He squatted at the foot of my bed with a knife in his hands. “I’m going to kill you,” he said. I stared at him, still half asleep, and he stared back through pale eyes. It was Gareth, white faced and smelling of tobacco. He had lank greasy hair and a straggly moustache and he was moving closer, the knife pointing straight at my head.

It was the only bad thing about Aberystwyth; the only exciting thing.

Gareth was a frightening person, even more so when he was high, and I bunched up on the other end of the bed, cluching a pillow and ready to pounce, do anything really to avoid getting stabbed. I remember feeling puzzled and uneasy, scared too, but somehow not yet ready to believe I might actually die. There are some blessings in having a healthy ego. I wish I could remember how I talked him down from wherever he was. I do vaguely remember him walking off with two bottles of beer as payment for not killing me…for now. That was understood. I’m still waiting.

The incident took place in the attic bedroom in 19 Custom House Street run by the vibrant and hospitable Mrs Abrahams. She made great breakfasts.
Directly outside was the Castle Inn and you went to sleep to the sounds of their jukebox – usually Hawkwind’s Silver Machine, or Buffy Saint Marie’s Soldier Blue, Credence Clearwater sometimes, and invariably House of the Rising Sun, which seems to have dominated every jukebox in the country for almost twenty years.

But Aberystwyth. Aberystwyth was so intensely boring. You walked. You drank. You sheltered from the rain. Summer was nice.

The only other flicker of excitement involved a promotional event by a beer company called Watney’s trying to foist their foul ‘Red Barrel’ on to the Students Union, a midnight walk with Dick Skinner and sundry others where we got ambushed by sheep, and two five star eccentrics who prepared us for a career in teaching.

Of course there weren’t enough schools for teaching practise in Aberystwyth so me and another were farmed out to Milford Haven where we boarded with a very nice piano teacher who claimed to have taught the daughter of Tony Curtis.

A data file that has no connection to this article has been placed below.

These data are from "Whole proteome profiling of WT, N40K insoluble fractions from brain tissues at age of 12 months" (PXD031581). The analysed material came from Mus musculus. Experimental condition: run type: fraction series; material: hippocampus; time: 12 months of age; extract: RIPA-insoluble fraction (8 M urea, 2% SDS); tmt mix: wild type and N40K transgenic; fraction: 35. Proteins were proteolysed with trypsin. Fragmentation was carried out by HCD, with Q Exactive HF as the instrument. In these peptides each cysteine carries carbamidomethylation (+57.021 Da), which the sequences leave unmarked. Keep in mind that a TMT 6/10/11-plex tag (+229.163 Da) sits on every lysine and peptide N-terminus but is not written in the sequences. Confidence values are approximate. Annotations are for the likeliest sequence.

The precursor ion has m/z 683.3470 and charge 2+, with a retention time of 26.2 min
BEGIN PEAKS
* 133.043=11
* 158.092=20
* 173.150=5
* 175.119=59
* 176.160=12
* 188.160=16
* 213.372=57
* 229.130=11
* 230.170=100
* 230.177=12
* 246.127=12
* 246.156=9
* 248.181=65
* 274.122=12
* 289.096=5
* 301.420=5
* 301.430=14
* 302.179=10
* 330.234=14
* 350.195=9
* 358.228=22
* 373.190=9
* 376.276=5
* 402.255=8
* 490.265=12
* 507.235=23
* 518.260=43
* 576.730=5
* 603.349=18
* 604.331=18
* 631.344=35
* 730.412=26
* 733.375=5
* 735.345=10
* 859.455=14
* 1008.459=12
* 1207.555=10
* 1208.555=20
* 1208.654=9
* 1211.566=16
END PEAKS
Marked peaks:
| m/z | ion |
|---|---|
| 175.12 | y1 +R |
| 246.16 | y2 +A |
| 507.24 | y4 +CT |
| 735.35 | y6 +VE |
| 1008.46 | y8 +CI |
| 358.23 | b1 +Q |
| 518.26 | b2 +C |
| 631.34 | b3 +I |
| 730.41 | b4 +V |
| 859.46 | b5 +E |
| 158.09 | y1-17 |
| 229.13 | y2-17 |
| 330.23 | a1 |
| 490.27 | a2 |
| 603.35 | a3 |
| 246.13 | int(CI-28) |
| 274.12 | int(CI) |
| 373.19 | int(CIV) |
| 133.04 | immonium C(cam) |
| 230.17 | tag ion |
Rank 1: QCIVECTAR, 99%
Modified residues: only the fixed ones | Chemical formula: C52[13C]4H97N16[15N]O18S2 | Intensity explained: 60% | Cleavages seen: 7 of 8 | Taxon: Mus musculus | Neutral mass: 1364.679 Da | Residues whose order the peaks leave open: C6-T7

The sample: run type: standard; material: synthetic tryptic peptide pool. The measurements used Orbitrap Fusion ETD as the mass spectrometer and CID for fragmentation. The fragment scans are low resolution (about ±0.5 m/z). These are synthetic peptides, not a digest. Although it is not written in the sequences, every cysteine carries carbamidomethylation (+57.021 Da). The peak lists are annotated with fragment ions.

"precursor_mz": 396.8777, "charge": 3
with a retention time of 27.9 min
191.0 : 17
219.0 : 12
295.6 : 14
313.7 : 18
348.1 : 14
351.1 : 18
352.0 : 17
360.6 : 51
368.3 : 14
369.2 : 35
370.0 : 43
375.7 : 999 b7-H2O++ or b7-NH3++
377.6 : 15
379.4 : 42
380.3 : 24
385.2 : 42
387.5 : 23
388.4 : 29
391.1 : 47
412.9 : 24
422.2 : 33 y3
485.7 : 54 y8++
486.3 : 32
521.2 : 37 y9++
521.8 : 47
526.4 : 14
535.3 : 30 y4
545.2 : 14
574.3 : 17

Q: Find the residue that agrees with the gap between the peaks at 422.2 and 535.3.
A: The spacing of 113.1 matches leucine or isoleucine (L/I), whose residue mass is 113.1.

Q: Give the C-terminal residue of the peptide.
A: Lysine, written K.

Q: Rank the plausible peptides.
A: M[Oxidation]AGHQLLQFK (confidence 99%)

Because of my catering background the school, Milford Central offered me History and some teaching in Cookery, which thoroughly baffled Dr. Trot when he came to assess my lessons. It was like a scene from St. Trinian’s the girls grinning like maniacs, tossing pancakes like Frisbees. Doctor Trot was deaf, knew little about cooking but the girls had nice smiles, offered him pancakes, and the lesson went well.

Milford Central was a warm and friendly school, its discipline, like much of the 1970’s, based on cheerful brutality. There was only one cane in the school and it was passed from classroom to classroom as and when needed. When a child was sent for the cane he or she had to knock on every classroom door until it was found. It was a bit like ‘Find the Lady’. By the time victim had located it the entire school knew, so with pain came also an element of public humiliation.

After Milford came a sixth form college in Oswestry where I was taken under the wing of Bob Strachan and inflicted economic history on those taking A level. At Owestry I boarded with Sandra who undercooked sour bacon. I almost looked forward to getting back to Aberystwyth – even if it meant Gareth.